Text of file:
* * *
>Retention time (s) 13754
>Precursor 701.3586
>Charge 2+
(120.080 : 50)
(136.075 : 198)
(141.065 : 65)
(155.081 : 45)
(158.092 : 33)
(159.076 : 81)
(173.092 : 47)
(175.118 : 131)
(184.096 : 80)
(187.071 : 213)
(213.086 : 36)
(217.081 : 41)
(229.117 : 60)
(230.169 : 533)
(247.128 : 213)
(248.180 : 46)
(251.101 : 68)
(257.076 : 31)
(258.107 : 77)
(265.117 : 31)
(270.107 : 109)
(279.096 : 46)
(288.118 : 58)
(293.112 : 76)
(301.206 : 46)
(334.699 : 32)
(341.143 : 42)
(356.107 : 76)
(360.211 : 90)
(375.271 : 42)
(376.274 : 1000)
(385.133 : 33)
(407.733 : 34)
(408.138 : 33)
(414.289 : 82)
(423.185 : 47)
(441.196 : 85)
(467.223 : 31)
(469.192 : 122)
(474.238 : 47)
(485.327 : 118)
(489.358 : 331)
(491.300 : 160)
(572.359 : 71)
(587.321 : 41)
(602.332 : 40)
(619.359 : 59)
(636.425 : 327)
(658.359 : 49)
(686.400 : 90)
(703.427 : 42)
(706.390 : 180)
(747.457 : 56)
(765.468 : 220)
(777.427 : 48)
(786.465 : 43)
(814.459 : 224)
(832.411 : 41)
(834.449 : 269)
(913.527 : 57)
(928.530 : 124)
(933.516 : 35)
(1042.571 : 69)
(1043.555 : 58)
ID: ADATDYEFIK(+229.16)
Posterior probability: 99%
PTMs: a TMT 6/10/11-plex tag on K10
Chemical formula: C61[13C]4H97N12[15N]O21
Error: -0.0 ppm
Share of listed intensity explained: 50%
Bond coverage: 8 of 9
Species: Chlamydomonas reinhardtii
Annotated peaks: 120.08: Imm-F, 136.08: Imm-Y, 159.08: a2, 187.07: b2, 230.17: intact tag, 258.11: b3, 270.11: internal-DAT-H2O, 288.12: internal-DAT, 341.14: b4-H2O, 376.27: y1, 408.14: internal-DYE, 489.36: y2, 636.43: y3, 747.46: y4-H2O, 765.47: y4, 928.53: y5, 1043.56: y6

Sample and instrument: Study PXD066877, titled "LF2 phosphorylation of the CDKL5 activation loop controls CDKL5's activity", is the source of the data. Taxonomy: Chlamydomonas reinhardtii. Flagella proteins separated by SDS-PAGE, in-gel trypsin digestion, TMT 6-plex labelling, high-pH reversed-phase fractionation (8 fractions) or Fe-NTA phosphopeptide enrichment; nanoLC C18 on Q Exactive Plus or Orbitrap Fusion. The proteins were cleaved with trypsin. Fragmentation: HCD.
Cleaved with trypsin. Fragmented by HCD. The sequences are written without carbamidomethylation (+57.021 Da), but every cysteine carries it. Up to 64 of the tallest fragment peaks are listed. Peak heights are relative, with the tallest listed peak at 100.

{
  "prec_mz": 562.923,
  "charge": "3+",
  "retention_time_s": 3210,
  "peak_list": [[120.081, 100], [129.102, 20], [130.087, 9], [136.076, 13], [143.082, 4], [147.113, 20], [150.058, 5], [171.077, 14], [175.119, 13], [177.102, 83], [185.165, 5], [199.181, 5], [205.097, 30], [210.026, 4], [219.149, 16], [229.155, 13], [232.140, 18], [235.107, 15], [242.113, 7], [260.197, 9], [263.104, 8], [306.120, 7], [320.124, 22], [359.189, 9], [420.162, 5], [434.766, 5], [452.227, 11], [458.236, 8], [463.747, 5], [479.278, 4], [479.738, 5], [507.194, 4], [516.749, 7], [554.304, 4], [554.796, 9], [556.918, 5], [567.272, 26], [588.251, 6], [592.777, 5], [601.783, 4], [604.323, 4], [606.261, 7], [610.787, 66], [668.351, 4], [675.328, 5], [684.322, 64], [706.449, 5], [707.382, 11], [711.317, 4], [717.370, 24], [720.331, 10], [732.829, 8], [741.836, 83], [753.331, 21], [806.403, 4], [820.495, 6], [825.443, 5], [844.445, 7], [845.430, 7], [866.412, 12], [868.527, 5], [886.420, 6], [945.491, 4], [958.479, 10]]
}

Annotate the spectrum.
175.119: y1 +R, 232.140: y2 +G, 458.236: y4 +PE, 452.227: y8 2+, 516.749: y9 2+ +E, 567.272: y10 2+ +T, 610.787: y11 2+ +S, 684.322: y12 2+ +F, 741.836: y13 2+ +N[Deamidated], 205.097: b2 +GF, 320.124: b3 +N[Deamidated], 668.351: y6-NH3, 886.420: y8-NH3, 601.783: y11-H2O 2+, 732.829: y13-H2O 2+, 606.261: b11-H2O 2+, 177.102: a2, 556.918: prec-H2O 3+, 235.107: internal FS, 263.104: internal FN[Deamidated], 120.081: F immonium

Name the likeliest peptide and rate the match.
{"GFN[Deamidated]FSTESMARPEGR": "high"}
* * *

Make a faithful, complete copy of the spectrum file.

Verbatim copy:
>Retention time (s) 13754
>Precursor 701.3586
>Charge 2+
(120.080 : 50)
(136.075 : 198)
(141.065 : 65)
(155.081 : 45)
(158.092 : 33)
(159.076 : 81)
(173.092 : 47)
(175.118 : 131)
(184.096 : 80)
(187.071 : 213)
(213.086 : 36)
(217.081 : 41)
(229.117 : 60)
(230.169 : 533)
(247.128 : 213)
(248.180 : 46)
(251.101 : 68)
(257.076 : 31)
(258.107 : 77)
(265.117 : 31)
(270.107 : 109)
(279.096 : 46)
(288.118 : 58)
(293.112 : 76)
(301.206 : 46)
(334.699 : 32)
(341.143 : 42)
(356.107 : 76)
(360.211 : 90)
(375.271 : 42)
(376.274 : 1000)
(385.133 : 33)
(407.733 : 34)
(408.138 : 33)
(414.289 : 82)
(423.185 : 47)
(441.196 : 85)
(467.223 : 31)
(469.192 : 122)
(474.238 : 47)
(485.327 : 118)
(489.358 : 331)
(491.300 : 160)
(572.359 : 71)
(587.321 : 41)
(602.332 : 40)
(619.359 : 59)
(636.425 : 327)
(658.359 : 49)
(686.400 : 90)
(703.427 : 42)
(706.390 : 180)
(747.457 : 56)
(765.468 : 220)
(777.427 : 48)
(786.465 : 43)
(814.459 : 224)
(832.411 : 41)
(834.449 : 269)
(913.527 : 57)
(928.530 : 124)
(933.516 : 35)
(1042.571 : 69)
(1043.555 : 58)
ID: ADATDYEFIK(+229.16)
Posterior probability: 99%
PTMs: a TMT 6/10/11-plex tag on K10
Chemical formula: C61[13C]4H97N12[15N]O21
Error: -0.0 ppm
Share of listed intensity explained: 50%
Bond coverage: 8 of 9
Species: Chlamydomonas reinhardtii
Annotated peaks: 120.08: Imm-F, 136.08: Imm-Y, 159.08: a2, 187.07: b2, 230.17: intact tag, 258.11: b3, 270.11: internal-DAT-H2O, 288.12: internal-DAT, 341.14: b4-H2O, 376.27: y1, 408.14: internal-DYE, 489.36: y2, 636.43: y3, 747.46: y4-H2O, 765.47: y4, 928.53: y5, 1043.56: y6

Sample and instrument: Study PXD066877, titled "LF2 phosphorylation of the CDKL5 activation loop controls CDKL5's activity", is the source of the data. Taxonomy: Chlamydomonas reinhardtii. Flagella proteins separated by SDS-PAGE, in-gel trypsin digestion, TMT 6-plex labelling, high-pH reversed-phase fractionation (8 fractions) or Fe-NTA phosphopeptide enrichment; nanoLC C18 on Q Exactive Plus or Orbitrap Fusion. The proteins were cleaved with trypsin. Fragmentation: HCD.
Cleaved with trypsin. Fragmented by HCD. The sequences are written without carbamidomethylation (+57.021 Da), but every cysteine carries it. Up to 64 of the tallest fragment peaks are listed. Peak heights are relative, with the tallest listed peak at 100.

{
  "prec_mz": 562.923,
  "charge": "3+",
  "retention_time_s": 3210,
  "peak_list": [[120.081, 100], [129.102, 20], [130.087, 9], [136.076, 13], [143.082, 4], [147.113, 20], [150.058, 5], [171.077, 14], [175.119, 13], [177.102, 83], [185.165, 5], [199.181, 5], [205.097, 30], [210.026, 4], [219.149, 16], [229.155, 13], [232.140, 18], [235.107, 15], [242.113, 7], [260.197, 9], [263.104, 8], [306.120, 7], [320.124, 22], [359.189, 9], [420.162, 5], [434.766, 5], [452.227, 11], [458.236, 8], [463.747, 5], [479.278, 4], [479.738, 5], [507.194, 4], [516.749, 7], [554.304, 4], [554.796, 9], [556.918, 5], [567.272, 26], [588.251, 6], [592.777, 5], [601.783, 4], [604.323, 4], [606.261, 7], [610.787, 66], [668.351, 4], [675.328, 5], [684.322, 64], [706.449, 5], [707.382, 11], [711.317, 4], [717.370, 24], [720.331, 10], [732.829, 8], [741.836, 83], [753.331, 21], [806.403, 4], [820.495, 6], [825.443, 5], [844.445, 7], [845.430, 7], [866.412, 12], [868.527, 5], [886.420, 6], [945.491, 4], [958.479, 10]]
}

Annotate the spectrum.
175.119: y1 +R, 232.140: y2 +G, 458.236: y4 +PE, 452.227: y8 2+, 516.749: y9 2+ +E, 567.272: y10 2+ +T, 610.787: y11 2+ +S, 684.322: y12 2+ +F, 741.836: y13 2+ +N[Deamidated], 205.097: b2 +GF, 320.124: b3 +N[Deamidated], 668.351: y6-NH3, 886.420: y8-NH3, 601.783: y11-H2O 2+, 732.829: y13-H2O 2+, 606.261: b11-H2O 2+, 177.102: a2, 556.918: prec-H2O 3+, 235.107: internal FS, 263.104: internal FN[Deamidated], 120.081: F immonium

Name the likeliest peptide and rate the match.
{"GFN[Deamidated]FSTESMARPEGR": "high"}